Efficacy of anorectal biofeedback in scleroderma patients with fecal incontinence: a case-control study

Josephine Collins, Yoav Mazor, Michael Jones, John Kellow, Allison Malcolm

Research output: Contribution to journalArticleResearchpeer-review

Abstract

Objective: To determine whether anorectal biofeedback therapy can improve the symptoms of fecal incontinence (FI) in patients with scleroderma when compared to patients with functional FI, and also whether there is any effect on anorectal physiology or quality of life (QOL). FI in patients with scleroderma is highly prevalent and is associated with significant loss of QOL. Biofeedback has been proven to be an effective treatment for functional FI, but there are no data to support its use in scleroderma. Materials and methods: 13 consecutive female patients (median age 59, IQR 47–65 years) with scleroderma, and 26 age- and parity-matched female patients with functional FI (disease controls, 2:1), underwent biofeedback therapy for management of FI. Fecal incontinence severity index (FISI), anorectal physiology, feeling of control and QOL were collected before and after 6 weeks of biofeedback therapy, with additional scoring repeated at 6-month follow-up. Results: After biofeedback treatment FISI, feeling of control and QOL significantly improved in both groups (p < 0.005). There was no difference in the degree in improvement in physiology, FISI or QOL between scleroderma patients and functional FI patients. Long-term improvement in FISI and control were seen in both groups and for QOL only in the scleroderma cohort (p < 0.05). Conclusions: Patients with scleroderma benefit from biofeedback therapy to the same extent as that achieved in patients with functional FI. There are significant improvements in symptoms, physiology and QOL. Biofeedback is an effective, low-risk treatment option in this patient group.

LanguageEnglish
Pages1433-1438
Number of pages6
JournalScandinavian Journal of Gastroenterology
Volume51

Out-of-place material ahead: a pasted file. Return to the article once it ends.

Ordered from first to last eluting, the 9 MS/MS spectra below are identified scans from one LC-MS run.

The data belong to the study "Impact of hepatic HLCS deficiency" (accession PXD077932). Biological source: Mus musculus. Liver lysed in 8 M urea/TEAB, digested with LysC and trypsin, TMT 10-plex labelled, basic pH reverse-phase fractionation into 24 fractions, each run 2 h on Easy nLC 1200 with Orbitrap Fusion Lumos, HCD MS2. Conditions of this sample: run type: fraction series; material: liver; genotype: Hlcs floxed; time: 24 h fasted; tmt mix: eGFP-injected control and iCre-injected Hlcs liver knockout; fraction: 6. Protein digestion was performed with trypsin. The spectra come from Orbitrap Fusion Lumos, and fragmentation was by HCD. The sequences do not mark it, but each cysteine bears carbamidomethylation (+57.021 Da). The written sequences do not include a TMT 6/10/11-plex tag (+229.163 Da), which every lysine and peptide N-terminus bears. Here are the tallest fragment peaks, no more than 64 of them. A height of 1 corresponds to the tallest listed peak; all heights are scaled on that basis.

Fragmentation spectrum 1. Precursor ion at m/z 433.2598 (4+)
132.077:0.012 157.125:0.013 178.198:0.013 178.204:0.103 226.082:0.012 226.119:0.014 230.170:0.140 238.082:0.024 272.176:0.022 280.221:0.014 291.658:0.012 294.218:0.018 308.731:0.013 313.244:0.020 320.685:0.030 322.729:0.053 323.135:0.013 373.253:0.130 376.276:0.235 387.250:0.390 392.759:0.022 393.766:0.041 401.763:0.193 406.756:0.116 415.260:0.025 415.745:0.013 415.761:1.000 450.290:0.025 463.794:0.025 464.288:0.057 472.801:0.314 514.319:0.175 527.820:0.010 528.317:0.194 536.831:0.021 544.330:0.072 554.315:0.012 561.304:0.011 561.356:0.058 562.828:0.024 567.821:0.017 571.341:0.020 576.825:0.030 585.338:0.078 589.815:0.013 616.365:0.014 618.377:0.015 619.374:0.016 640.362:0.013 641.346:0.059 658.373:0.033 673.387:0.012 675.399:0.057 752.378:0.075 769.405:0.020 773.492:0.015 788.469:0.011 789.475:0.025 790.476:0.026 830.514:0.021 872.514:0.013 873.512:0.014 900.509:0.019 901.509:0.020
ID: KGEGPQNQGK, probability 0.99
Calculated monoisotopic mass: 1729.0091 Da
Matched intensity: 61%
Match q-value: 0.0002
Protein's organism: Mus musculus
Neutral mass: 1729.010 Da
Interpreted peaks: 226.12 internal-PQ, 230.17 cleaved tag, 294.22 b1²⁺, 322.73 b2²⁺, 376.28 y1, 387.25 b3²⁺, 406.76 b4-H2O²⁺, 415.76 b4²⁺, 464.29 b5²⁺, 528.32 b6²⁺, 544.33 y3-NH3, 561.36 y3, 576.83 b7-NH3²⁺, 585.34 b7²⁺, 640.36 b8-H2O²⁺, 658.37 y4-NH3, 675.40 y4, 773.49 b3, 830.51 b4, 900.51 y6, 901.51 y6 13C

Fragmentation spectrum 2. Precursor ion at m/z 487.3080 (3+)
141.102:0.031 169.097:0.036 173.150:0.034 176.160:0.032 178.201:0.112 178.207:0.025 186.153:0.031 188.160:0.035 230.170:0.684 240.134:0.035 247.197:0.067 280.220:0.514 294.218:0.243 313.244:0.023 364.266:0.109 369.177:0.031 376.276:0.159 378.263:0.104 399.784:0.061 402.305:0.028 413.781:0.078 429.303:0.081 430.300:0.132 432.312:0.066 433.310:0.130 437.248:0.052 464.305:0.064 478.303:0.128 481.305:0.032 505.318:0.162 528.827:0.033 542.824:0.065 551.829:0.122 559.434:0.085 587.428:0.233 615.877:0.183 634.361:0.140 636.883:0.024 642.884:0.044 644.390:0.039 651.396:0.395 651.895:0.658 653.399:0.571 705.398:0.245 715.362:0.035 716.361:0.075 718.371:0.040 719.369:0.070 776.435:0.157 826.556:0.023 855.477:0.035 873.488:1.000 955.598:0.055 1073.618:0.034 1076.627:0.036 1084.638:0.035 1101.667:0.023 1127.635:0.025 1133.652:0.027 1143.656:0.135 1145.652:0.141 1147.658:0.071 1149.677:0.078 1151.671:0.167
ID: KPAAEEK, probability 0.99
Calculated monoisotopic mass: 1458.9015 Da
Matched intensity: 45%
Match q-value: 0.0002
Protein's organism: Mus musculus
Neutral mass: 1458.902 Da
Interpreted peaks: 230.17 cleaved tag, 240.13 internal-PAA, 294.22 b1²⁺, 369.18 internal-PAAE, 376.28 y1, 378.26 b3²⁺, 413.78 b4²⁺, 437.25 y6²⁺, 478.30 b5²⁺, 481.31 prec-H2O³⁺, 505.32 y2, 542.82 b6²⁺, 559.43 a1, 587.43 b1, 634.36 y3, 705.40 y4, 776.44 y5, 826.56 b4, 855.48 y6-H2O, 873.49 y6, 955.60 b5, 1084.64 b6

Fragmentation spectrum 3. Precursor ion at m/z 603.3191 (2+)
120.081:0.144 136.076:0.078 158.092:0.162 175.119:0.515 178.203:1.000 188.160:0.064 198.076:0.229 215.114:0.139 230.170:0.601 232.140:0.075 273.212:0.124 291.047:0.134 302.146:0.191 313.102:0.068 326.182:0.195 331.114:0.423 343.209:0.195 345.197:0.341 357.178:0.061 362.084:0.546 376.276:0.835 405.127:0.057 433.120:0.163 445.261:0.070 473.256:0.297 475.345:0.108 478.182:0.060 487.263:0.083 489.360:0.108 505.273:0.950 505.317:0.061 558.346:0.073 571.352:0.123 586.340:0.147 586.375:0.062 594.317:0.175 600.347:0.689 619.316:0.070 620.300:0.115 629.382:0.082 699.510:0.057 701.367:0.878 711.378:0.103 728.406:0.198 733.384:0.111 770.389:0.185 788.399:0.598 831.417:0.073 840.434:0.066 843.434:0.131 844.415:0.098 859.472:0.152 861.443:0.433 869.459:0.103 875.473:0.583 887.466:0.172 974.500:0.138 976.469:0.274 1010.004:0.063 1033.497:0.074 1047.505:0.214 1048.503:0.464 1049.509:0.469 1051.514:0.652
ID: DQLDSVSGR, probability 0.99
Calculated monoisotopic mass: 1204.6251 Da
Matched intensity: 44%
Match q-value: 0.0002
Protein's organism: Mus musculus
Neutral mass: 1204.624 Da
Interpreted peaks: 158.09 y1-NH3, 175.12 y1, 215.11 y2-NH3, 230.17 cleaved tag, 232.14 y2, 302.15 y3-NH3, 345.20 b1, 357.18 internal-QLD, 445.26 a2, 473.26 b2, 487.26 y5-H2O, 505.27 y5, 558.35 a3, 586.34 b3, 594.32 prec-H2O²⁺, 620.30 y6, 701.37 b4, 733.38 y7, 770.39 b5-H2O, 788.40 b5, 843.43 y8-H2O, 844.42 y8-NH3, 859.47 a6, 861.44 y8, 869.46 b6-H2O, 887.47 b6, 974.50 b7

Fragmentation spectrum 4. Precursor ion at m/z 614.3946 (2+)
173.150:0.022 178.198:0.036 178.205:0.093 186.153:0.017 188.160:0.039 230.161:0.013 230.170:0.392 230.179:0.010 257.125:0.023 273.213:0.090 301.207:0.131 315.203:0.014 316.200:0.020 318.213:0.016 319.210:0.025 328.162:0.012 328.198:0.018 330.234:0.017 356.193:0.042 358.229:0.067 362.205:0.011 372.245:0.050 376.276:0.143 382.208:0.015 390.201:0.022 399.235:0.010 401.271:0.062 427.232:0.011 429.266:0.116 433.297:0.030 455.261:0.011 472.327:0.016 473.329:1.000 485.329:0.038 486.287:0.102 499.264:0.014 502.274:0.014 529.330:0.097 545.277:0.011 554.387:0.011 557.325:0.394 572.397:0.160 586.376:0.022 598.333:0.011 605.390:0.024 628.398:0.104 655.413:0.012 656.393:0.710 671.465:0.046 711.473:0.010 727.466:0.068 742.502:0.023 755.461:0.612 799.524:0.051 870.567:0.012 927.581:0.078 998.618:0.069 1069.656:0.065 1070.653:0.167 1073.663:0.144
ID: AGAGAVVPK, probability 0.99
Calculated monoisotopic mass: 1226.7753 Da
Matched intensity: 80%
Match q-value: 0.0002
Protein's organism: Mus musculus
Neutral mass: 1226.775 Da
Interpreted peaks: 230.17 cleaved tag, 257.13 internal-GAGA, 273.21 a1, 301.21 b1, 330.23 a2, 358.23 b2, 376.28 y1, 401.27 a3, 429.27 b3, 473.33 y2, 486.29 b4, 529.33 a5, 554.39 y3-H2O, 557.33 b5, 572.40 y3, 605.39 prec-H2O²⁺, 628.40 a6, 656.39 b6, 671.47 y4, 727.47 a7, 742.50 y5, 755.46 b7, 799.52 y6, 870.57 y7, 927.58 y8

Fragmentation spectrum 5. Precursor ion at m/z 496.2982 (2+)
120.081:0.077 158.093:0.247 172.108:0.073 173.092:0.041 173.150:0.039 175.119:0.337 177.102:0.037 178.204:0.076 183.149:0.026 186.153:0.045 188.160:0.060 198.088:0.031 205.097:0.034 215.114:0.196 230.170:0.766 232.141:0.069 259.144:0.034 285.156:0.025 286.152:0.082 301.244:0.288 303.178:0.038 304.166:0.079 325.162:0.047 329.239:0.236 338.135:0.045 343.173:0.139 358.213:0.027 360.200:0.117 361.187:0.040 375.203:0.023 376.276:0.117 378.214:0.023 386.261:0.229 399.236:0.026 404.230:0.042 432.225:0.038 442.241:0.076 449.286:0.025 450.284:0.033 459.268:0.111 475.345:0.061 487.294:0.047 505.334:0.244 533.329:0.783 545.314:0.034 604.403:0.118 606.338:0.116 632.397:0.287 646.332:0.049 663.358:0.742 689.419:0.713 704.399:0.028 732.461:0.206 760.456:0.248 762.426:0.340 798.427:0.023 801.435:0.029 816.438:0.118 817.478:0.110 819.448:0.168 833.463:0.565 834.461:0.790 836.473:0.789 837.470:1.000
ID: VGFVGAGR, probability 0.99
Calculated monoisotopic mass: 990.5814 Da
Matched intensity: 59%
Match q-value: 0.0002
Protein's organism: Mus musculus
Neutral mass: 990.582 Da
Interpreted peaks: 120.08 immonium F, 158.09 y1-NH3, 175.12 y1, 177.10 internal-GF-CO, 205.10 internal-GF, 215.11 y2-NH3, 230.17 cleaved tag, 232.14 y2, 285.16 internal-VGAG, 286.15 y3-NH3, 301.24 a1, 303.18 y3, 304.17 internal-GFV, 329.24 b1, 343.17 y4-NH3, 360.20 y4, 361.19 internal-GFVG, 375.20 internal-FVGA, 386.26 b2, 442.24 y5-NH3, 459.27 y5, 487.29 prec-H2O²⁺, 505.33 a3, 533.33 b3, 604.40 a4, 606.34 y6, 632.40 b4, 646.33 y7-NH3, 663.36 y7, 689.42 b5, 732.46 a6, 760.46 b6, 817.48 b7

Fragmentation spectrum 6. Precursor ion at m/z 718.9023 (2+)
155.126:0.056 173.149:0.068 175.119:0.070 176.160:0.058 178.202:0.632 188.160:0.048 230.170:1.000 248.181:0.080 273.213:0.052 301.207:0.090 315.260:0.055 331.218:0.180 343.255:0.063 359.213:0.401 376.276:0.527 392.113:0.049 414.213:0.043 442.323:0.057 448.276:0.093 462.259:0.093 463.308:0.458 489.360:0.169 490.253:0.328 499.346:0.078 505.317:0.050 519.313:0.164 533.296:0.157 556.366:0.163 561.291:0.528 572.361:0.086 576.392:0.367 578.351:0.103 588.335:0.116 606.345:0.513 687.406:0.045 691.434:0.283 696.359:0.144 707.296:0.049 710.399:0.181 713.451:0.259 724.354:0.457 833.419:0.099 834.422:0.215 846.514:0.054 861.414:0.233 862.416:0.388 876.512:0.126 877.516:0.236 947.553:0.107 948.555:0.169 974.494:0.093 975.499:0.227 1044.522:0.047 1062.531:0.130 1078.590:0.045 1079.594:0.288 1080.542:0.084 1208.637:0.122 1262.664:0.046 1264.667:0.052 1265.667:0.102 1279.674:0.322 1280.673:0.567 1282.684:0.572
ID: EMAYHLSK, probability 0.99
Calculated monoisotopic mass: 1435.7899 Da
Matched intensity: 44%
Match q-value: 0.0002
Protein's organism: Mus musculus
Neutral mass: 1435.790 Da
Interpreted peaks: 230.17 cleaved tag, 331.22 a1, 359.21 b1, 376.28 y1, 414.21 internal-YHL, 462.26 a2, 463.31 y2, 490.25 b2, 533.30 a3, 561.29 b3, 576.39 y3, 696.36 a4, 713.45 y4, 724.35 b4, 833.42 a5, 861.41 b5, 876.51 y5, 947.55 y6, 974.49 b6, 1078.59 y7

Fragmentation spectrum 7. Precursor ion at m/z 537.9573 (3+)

Issue number12
DOIs
Publication statusPublished - 1 Dec 2016

Fingerprint

Fecal Incontinence
Case-Control Studies
Quality of Life
Therapeutics
Biofeedback (Psychology)
Emotions
Parity

Keywords

  • Anorectal manometry
  • biofeedback
  • fecal incontinence
  • scleroderma
  • quality of life

Cite this

Collins, Josephine ; Mazor, Yoav ; Jones, Michael ; Kellow, John ; Malcolm, Allison. / Efficacy of anorectal biofeedback in scleroderma patients with fecal incontinence : a case-control study. In: Scandinavian Journal of Gastroenterology. 2016 ; Vol. 51, No. 12. pp. 1433-1438.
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abstract = "Objective: To determine whether anorectal biofeedback therapy can improve the symptoms of fecal incontinence (FI) in patients with scleroderma when compared to patients with functional FI, and also whether there is any effect on anorectal physiology or quality of life (QOL). FI in patients with scleroderma is highly prevalent and is associated with significant loss of QOL. Biofeedback has been proven to be an effective treatment for functional FI, but there are no data to support its use in scleroderma. Materials and methods: 13 consecutive female patients (median age 59, IQR 47–65 years) with scleroderma, and 26 age- and parity-matched female patients with functional FI (disease controls, 2:1), underwent biofeedback therapy for management of FI. Fecal incontinence severity index (FISI), anorectal physiology, feeling of control and QOL were collected before and after 6 weeks of biofeedback therapy, with additional scoring repeated at 6-month follow-up. Results: After biofeedback treatment FISI, feeling of control and QOL significantly improved in both groups (p < 0.005). There was no difference in the degree in improvement in physiology, FISI or QOL between scleroderma patients and functional FI patients. Long-term improvement in FISI and control were seen in both groups and for QOL only in the scleroderma cohort (p < 0.05). Conclusions: Patients with scleroderma benefit from biofeedback therapy to the same extent as that achieved in patients with functional FI. There are significant improvements in symptoms, physiology and QOL. Biofeedback is an effective, low-risk treatment option in this patient group.",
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Efficacy of anorectal biofeedback in scleroderma patients with fecal incontinence : a case-control study. / Collins, Josephine; Mazor, Yoav; Jones, Michael; Kellow, John; Malcolm, Allison.

In: Scandinavian Journal of Gastroenterology, Vol. 51, No. 12, 01.12.2016, p. 1433-1438.

Research output: Contribution to journalArticleResearchpeer-review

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